R. v. Penunsi, 2019 SCC 39(Criminal law — Sureties to keep the peace — Application of arrest and judicial interim release provisions)
On appeal from a judgment of the Newfoundland and Labrador Court of Appeal (2018 NCLA 4) setting aside a decision of Goodridge J. (2015 NLTD(G) 141).
P was nearing the end of a prison sentence when a peace bond Information under s. 810.2 of the Criminal Code was laid against him by an RCMP officer. The officer swore that there were reasonable grounds to fear P would commit a serious personal injury offence upon his release. Days before the end of his prison sentence, P was brought to court to respond to the Information, at which time a date was set for the hearing to determine whether the fear sworn to in the Information was reasonably held. However, the hearing was scheduled to take place after P’s release from prison. Wishing to avoid P’s unconditional release in the interim period, the Crown sought to show cause why P ought to be detained or required to abide by certain conditions pending the hearing. In denying the Crown’s request, the provincial court judge held that he did not have jurisdiction to subject P to a show cause hearing, concluding that the judicial interim release (“JIR”) provisions of the Criminal Code do not apply to peace bond proceedings.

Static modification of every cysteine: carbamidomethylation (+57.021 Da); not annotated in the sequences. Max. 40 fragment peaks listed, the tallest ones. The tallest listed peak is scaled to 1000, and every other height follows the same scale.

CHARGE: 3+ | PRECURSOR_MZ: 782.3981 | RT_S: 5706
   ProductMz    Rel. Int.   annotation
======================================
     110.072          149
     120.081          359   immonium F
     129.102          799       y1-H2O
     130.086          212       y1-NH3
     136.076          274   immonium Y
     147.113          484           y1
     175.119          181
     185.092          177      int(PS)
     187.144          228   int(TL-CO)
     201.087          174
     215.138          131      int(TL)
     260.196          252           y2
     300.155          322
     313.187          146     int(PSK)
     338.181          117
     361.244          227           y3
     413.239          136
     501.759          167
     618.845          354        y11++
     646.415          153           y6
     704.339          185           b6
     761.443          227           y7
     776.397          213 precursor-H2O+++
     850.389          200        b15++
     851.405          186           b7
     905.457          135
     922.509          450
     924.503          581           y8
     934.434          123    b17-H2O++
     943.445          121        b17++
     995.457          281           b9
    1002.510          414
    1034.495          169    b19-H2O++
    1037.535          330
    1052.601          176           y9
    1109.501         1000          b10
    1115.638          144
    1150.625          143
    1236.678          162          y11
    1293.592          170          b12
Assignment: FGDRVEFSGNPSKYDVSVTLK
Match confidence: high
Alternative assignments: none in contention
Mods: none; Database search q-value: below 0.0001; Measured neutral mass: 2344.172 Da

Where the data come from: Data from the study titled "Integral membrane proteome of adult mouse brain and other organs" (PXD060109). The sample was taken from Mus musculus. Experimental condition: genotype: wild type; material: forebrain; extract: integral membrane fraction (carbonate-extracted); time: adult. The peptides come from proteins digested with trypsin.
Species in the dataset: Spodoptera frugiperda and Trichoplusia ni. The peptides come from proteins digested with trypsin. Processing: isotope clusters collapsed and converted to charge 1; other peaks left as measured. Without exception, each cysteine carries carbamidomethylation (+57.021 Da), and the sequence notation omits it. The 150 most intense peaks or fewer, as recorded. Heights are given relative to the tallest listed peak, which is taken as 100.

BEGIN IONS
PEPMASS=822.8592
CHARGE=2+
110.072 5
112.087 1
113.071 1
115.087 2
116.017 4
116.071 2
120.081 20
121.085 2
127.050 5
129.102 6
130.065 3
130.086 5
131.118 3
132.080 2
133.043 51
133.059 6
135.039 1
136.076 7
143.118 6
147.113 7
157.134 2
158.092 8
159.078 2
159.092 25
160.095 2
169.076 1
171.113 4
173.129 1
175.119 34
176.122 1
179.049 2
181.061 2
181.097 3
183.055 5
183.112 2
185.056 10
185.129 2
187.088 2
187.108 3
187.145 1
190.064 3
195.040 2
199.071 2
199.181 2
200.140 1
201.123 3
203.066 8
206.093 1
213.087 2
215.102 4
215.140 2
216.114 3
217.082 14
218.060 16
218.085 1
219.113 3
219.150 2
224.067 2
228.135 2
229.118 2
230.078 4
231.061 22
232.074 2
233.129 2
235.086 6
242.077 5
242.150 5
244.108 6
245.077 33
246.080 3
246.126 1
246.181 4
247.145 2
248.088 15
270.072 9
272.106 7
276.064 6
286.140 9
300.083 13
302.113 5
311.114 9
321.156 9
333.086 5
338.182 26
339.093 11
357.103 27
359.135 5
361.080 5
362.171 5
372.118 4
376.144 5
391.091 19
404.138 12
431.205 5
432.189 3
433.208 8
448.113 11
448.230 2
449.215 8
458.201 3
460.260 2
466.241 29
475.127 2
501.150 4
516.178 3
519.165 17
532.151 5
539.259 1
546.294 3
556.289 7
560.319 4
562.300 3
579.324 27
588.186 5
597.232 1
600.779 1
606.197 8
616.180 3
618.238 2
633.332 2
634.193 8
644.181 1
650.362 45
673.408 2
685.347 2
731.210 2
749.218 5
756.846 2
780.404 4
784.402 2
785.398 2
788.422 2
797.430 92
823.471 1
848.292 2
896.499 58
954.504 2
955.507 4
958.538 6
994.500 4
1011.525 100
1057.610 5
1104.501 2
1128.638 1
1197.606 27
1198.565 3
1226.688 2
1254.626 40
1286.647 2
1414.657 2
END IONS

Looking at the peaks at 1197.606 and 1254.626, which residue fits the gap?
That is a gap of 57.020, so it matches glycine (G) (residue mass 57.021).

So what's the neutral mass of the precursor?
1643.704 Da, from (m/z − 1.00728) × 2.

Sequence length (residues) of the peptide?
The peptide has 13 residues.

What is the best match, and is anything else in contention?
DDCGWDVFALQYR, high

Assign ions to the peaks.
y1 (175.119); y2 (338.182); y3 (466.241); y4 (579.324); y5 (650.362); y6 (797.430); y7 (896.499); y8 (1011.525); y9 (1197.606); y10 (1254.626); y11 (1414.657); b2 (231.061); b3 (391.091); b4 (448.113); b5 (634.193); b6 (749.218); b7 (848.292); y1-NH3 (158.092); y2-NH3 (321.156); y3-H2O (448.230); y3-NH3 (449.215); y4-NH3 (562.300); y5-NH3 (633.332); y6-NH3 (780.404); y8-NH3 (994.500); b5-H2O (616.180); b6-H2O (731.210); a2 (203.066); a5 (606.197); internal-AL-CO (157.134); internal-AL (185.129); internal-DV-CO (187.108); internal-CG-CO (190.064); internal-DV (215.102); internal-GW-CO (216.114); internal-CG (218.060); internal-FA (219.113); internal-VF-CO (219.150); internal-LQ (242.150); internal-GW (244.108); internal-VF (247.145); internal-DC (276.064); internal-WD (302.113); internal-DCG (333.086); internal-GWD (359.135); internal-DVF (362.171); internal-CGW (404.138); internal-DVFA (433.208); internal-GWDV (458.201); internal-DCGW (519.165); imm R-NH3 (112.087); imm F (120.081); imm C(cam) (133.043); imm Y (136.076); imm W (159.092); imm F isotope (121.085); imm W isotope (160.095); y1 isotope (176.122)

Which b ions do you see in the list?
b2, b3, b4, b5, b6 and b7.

The Crown sought judicial review of the provincial court judge’s decision. Prior to the application being heard, P voluntarily entered a recognizance with conditions at his peace bond merits hearing. Though the issue was moot, the Supreme Court of Newfoundland and Labrador granted declaratory relief accepting that a judge can compel a defendant’s initial appearance by issuing a warrant of arrest and thus, that the JIR provisions must apply to provide a procedure by which the defendant could subsequently be released. The Newfoundland and Labrador Court of Appeal allowed P’s appeal and restored the provincial court judge’s ruling.
Held (9-0): The appeal should be allowed and the order of the Court of Appeal quashed.
The arrest and JIR provisions of the Criminal Code apply, with necessary modifications, to peace bond proceedings under s. 810.2 of the Criminal Code and to all other peace bond proceedings. The appearance of a defendant to a peace bond Information may be compelled by a summons or a warrant of arrest. A judge or justice of the peace also has jurisdiction to subject a defendant to a peace bond to a show cause hearing when he or she has been arrested and brought before the court at first instance in relation to a peace bond Information.